Early last fall, my boyfriend (pictured above) left America to train in muay Thai kickboxing for several months…in Chiang Mai, Thailand. I was lucky enough to be able to join him there this past January and to visit some of Thailand’s most beautiful sites. Within the span of three weeks we visited Bangkok, Koh Tao, Koh Samui, Chiang Mai, and Pai. The islands (Tao and Samui), the cities (Chiang Mai and Bangkok), and the mountains (Pai) all had something unique to offer for us backpackers.
But one of the things I loved best about Thailand was the food. My boyfriend had been telling me for months that there was little to nothing in the way of vegetarian fare to be found in Thailand, but this turned out to be false. His basis for this idea were the food stalls near where he stayed in Chiang Mai (though the same goes for most of the other areas we saw) who sold noodles and fried goods-almost always involving meat.
Luckily for me however, the restaurants and markets had a plethora of vegetarian-friendly options wherever we went. We also had the good fortune to find May Kaidee early on in our trip. She has two restaurants in Bangkok and one in Chiang Mai, all of which were visited by us on our trip. All of the food is vegetarian or vegan, made with fresh ingredients which reflect the highest quality of Thai produce and cuisine.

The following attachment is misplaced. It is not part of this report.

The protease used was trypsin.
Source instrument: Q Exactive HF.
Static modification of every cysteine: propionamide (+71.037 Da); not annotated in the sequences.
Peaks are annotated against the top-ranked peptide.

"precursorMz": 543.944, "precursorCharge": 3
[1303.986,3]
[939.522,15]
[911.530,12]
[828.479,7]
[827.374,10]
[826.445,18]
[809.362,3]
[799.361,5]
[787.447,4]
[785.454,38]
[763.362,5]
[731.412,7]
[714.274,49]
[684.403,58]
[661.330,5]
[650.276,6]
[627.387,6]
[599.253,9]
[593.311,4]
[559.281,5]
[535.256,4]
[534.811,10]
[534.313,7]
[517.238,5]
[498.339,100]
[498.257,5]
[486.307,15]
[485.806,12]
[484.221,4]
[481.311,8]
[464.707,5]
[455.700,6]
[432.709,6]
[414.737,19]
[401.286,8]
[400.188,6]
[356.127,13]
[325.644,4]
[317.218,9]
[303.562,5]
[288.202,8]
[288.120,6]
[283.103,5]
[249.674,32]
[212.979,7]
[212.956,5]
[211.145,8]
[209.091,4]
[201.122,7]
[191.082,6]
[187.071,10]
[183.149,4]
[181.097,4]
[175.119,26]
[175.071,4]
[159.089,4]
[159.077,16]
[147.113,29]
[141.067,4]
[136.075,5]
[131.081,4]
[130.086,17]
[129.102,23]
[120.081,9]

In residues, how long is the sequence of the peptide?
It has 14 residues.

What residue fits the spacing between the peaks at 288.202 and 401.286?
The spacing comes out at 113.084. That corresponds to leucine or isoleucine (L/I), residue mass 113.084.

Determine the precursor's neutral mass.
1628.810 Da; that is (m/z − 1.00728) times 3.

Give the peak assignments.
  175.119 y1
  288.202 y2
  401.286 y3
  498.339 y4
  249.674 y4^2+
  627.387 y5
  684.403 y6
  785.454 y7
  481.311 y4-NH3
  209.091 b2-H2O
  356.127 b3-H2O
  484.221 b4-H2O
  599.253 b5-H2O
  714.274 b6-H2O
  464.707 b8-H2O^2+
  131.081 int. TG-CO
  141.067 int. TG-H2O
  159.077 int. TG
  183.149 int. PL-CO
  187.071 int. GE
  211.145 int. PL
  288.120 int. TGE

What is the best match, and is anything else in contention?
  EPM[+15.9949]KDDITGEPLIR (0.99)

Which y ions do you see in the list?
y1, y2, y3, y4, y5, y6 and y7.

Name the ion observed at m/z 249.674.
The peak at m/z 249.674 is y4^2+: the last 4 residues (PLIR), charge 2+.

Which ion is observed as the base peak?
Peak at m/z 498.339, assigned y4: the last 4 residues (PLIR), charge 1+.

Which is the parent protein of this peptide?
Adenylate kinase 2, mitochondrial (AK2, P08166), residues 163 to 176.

May Kaidee’s restaurants do not have a very large Thai following and are mostly frequented by foreigners. It seems that vegetarianism is poorly understood in Thai culture (as evidenced by the high proportion of meat items sold in the food stalls). May Kaidee recognizes the reservations of the Thai people in regards to her food, especially her use of brown rice: “Most Thais think brown rice is for dogs or people in jail. People started thinking differently when His Majesty the King said brown rice is healthier than white rice several years ago. But Thai people don’t like to change their eating habits.”
Despite the predominantly western crowd, the cuisine at May Kaidee’s was consistent with other high quality Thai meals we enjoyed on our trip, such as the hole in the wall restaurant we found ourselves at after hiking all day on the mountains outside of Pai, or the outdoor dingy tent-restaurant in an alley in Koh Samui (where I had some of the best green curry of my life).
When we learned that May Kaidee offered classes at her very own cooking school, we didn’t think twice about signing up. The school offers four-hour classes where we learned to cook pad thai, green and massaman curries, spring rolls, pumpkin hummus, green papaya salad, tom kha soup, tom yam soup, and isaan.
I’ve been able to successfully recreate several of these dishes back in America, but it is definitely difficult to procure the more non-native ingredients such as galangal, Thai basil and kaffir lime leaves.
Unfortunately, there has not been much in the way of good, authentic Thai restaurants near where I live…until recently.
[[see Part Two, posting soon]]